The ball tended to cross the English advantage line with monotonous regularity as the South African’s gained a solid upper hand in the match with the half-time score 20-0.

- add ‘only conceded 20 points in first half’ to positives

The second half followed much the same pattern as the first with South Africa having the upper hand in pretty much all departments, despite never really seeming to get out of 2nd gear. The final score of 36-0 was flattering to England (who were awarded the 0 before the game started), and if SA had not bungled a handful of scoring opportunities it would have been a truly unforgettable evening. As it was England have become the 5th nation to score a zero in the World Cup, and the first defending champions to do so as well as being the first team to have scored 100 and zero in world cups. The one large up side was that they only allowed SA to score 3 tries and thus denied them the bonus point.

- actually that is pretty good. Rewrite report finding a way to focus on this aspect of the game.

- Pete

Sat 15 September - Underriver

September 16, 2020 on 6:40 pm | In Friendly Match Reports | No Comments

Senior Citizen Styles, our captain for the day, won the toss, elected to bat and set out to open Shoreham’s innings accompanied by Ageing Hack. The skies were blue, the wicket was true and all was set for another great afternoon.

Underriver proved to have a lively and varied attack but the opening partnership was worth 41 before Ageing Hack lobbed a slow ball to a fielder and trudged off to watch the rugby. Sree, once again guesting for us in the late season, struck three crisp fours before admiring a fast inswinging delivery as it flashed past him to extract his off stump. Citizen Styles had meanwhile collected a cool 27 but soon after Sree’s dismissal elected to walk as a debatable decision reached the committee stage. Martin had replaced Sree but he too was soon returning to the pavilion and a side that looked good on paper was now struggling a little on 79 – 4.

JD and Bob brought some stability with contrasting innings: JD put together an increasingly aggressive 39 of which all but 7 came in boundaries whilst Bob’s 22 contained 16 singles and just one four – it seems that Robert the Developer doesn’t have quite the muscle tone of Bob the Builder. The score was on 139 before John departed. Robert was still there until it was 162. Brad enlivened things with an undefeated 18 that contained some lusty blows and there were supporting contributions from Dave and Alex before the innings closed on 180 for 7.

After tea, Dave and JD opened the bowling. Deceptive Dave proved as difficult to put away as ever, conceding only 24 off his 8 overs. After Brad had had a little catching practice he eventually held on to one and gave Dave his only wicket. Meanwhile at the other end JD had to be taken off after some shameless showboating. Two early wickets rather unhinged him and when presented with the simplest of return catches for his third he declined to take it, opting instead to fingertip the ball backwards over his head so that it looped down onto the stumps and ran out the distinctly aggrieved non-striker. JD himself claimed that he took a split second decision as to which was the more dangerous batsman but another school of thought held that having bought a jug last week he reckoned a run out would be cheaper. JD was allowed to have a couple more overs to calm down during which he picked up another victim (the second to be very well held by Martin) before being sent off to the boundary where he ran through his full complement of RTFA* routines for the rest of the afternoon.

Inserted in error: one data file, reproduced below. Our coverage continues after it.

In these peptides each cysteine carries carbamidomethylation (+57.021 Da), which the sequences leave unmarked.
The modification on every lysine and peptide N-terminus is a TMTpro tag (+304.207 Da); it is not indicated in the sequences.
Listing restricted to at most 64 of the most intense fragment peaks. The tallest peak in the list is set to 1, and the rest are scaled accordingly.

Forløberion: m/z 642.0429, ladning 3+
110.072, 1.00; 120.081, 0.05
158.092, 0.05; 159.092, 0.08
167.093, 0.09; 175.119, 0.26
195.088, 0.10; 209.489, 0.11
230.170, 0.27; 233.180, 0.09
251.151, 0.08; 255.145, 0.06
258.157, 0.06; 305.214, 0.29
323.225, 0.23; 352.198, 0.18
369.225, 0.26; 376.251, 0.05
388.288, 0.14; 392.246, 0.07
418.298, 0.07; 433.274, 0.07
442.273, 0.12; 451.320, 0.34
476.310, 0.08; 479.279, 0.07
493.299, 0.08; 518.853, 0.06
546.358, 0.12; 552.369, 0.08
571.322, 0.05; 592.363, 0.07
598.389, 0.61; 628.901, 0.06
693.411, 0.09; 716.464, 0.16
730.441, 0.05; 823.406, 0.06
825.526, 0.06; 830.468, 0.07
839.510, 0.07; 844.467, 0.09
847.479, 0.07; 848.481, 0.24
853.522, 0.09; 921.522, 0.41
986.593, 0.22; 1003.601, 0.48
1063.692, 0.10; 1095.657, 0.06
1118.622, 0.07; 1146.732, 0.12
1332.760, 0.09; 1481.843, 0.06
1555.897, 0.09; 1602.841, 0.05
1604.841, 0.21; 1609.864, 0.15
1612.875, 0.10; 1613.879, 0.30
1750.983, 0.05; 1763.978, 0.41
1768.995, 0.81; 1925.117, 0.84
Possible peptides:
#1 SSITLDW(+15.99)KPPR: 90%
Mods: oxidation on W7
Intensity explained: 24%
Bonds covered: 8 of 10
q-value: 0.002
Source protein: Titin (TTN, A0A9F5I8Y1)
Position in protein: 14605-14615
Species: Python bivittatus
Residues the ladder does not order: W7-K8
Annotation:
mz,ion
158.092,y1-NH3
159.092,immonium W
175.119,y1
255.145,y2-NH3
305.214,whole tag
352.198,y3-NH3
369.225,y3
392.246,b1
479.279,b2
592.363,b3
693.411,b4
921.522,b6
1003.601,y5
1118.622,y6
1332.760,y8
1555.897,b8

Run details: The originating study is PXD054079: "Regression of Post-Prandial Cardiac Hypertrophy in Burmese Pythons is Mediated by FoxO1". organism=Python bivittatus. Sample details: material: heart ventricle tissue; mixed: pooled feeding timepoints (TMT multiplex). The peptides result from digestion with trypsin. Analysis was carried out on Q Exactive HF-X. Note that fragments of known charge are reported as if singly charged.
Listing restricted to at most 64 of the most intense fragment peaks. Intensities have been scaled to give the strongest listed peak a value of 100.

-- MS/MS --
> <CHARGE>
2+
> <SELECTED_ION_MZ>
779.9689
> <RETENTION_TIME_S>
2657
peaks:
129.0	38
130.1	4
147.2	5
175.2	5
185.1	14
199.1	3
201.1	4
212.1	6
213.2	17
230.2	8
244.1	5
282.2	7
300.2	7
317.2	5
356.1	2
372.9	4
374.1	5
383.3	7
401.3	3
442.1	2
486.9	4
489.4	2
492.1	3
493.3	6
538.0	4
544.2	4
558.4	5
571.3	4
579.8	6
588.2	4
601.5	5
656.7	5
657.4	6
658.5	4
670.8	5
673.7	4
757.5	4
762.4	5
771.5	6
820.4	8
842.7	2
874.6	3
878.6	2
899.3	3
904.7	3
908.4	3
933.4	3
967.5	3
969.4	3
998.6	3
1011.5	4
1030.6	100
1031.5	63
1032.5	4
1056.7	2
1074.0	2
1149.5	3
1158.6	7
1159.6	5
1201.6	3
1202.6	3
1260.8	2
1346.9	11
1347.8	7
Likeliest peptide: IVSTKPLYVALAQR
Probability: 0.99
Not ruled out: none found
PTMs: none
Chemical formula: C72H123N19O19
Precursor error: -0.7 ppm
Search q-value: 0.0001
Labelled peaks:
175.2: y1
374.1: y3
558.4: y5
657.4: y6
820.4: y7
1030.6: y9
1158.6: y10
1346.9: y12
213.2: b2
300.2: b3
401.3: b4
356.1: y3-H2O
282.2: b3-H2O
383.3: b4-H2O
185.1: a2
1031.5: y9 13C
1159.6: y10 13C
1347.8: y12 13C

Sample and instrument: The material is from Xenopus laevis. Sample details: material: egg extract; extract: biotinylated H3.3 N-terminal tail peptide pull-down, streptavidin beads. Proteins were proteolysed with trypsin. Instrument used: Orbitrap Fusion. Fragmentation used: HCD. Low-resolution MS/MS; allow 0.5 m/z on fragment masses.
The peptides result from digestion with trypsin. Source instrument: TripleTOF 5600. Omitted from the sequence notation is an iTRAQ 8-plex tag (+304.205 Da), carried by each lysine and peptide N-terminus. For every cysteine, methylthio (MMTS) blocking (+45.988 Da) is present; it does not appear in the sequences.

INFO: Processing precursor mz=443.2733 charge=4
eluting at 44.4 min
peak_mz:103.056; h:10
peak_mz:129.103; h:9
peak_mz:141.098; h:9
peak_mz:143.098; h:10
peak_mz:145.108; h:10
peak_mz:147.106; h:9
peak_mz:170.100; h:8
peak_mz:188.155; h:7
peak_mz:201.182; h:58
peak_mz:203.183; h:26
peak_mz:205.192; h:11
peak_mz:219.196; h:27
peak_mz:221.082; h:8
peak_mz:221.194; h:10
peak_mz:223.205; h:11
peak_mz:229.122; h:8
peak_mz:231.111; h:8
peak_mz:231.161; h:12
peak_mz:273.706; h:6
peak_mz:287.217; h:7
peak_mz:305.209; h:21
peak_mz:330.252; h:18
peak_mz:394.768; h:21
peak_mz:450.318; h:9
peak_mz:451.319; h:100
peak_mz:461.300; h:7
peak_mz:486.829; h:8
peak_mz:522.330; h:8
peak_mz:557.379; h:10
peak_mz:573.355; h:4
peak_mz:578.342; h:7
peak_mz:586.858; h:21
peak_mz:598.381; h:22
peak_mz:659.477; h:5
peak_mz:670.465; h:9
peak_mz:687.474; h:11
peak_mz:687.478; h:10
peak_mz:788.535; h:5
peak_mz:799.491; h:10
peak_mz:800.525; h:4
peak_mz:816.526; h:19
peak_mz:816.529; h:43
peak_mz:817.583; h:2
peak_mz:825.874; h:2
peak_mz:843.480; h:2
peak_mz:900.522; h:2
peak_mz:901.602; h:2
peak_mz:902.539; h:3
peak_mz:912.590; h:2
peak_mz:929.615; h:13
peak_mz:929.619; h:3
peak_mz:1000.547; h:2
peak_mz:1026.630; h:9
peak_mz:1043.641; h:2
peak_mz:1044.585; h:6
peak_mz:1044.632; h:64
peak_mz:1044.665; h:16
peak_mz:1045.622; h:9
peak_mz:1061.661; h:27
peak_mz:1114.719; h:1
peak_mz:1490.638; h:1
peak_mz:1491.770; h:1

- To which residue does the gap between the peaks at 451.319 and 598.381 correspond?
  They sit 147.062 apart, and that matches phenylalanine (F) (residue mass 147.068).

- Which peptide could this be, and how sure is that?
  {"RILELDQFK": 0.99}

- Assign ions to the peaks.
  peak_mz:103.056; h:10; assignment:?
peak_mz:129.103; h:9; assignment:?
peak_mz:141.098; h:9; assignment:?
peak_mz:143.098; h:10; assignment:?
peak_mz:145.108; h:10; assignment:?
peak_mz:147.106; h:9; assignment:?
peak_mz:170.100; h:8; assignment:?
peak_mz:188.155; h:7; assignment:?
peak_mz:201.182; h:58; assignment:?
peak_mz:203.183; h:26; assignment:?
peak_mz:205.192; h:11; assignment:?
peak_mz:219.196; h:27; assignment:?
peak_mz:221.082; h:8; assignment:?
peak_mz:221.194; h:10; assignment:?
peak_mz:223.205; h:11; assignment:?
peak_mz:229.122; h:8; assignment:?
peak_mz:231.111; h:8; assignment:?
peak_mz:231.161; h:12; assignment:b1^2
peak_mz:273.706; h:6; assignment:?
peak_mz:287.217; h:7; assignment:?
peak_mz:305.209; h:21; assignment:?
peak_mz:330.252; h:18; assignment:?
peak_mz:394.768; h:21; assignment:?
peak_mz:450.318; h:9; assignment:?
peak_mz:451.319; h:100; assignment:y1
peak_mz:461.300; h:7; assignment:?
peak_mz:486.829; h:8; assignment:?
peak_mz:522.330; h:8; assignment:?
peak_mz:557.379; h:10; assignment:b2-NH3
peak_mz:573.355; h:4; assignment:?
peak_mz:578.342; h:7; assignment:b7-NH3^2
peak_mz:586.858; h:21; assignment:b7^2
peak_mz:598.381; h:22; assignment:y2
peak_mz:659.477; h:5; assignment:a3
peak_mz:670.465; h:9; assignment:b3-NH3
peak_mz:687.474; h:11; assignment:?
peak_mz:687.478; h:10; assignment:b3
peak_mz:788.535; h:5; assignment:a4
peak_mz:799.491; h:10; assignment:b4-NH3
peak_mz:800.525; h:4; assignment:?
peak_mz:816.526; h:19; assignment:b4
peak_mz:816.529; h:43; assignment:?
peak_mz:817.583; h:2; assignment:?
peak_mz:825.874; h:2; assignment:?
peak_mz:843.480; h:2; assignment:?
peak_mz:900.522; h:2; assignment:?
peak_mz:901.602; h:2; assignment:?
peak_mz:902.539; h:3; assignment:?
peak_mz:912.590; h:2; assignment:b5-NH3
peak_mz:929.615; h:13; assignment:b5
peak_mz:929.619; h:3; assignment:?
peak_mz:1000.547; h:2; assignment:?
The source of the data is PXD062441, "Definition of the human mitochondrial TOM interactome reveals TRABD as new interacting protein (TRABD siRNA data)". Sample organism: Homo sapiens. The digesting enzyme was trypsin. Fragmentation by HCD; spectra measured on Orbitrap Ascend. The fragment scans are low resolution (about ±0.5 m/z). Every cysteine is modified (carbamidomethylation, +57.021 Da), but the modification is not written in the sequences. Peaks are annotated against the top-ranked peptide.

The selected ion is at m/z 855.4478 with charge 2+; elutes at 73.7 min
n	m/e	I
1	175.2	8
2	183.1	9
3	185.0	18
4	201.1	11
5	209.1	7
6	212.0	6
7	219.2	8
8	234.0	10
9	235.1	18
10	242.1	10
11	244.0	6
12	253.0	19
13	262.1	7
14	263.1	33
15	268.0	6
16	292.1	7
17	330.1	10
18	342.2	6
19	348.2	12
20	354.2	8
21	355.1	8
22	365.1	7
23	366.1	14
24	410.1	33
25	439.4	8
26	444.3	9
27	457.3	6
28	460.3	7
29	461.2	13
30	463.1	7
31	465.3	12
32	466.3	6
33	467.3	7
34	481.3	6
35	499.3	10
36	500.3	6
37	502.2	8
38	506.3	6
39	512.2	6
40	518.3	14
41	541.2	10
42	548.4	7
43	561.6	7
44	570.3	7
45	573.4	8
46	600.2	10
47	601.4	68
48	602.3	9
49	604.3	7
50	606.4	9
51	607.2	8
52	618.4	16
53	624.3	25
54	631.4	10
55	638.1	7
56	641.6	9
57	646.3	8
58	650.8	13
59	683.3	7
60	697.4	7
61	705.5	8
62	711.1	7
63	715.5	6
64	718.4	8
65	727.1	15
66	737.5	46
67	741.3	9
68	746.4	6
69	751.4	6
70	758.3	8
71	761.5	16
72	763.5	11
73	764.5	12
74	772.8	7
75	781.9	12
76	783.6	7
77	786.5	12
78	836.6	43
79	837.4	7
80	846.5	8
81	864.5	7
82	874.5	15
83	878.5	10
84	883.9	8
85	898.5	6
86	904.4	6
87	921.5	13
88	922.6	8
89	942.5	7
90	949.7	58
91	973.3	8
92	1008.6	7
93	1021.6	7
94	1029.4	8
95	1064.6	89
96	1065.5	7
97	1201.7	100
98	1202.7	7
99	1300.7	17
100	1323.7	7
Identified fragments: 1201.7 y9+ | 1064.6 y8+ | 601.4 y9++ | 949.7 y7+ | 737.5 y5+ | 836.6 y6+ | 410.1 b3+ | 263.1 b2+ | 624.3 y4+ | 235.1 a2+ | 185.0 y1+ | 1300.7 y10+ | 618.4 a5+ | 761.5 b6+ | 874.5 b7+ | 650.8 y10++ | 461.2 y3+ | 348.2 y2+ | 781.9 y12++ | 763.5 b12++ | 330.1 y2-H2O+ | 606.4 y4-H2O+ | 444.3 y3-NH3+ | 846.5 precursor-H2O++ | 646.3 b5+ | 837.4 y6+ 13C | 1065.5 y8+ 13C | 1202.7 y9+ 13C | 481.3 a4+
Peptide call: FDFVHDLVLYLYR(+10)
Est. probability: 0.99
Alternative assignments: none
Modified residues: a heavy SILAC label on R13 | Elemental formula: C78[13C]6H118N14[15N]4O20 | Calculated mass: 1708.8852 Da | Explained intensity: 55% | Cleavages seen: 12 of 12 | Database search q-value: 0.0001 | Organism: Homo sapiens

Despite losing early wickets Underriver’s later batsmen fought their way back into the match and with 18 overs to go they were scoring at above the required rate of six with five wickets in hand. Things could have become tense but Captain Calm quietly adjusted the field and encouraged his bowlers, exuding a sense that all would be well in good time.

Sree struck, bowling the number 5 batsman with a peach (all the cricket balls having been lost in the undergrowth by now), then Brad, who was getting the hang of the catching thing, confidently held on to one that the number 7 batsman skied off George’s bowling.
Underriver’s number 8 began to strike the ball well and he obviously represented the last real danger. It was Robert’s turn to decide that he wanted some catching practice and he spilt one towering shot over the boundary. Next over though he employed the juggling skills that management develops, even using his head (with as much success as an Arsenal striker), before gratefully clasping the ball to him.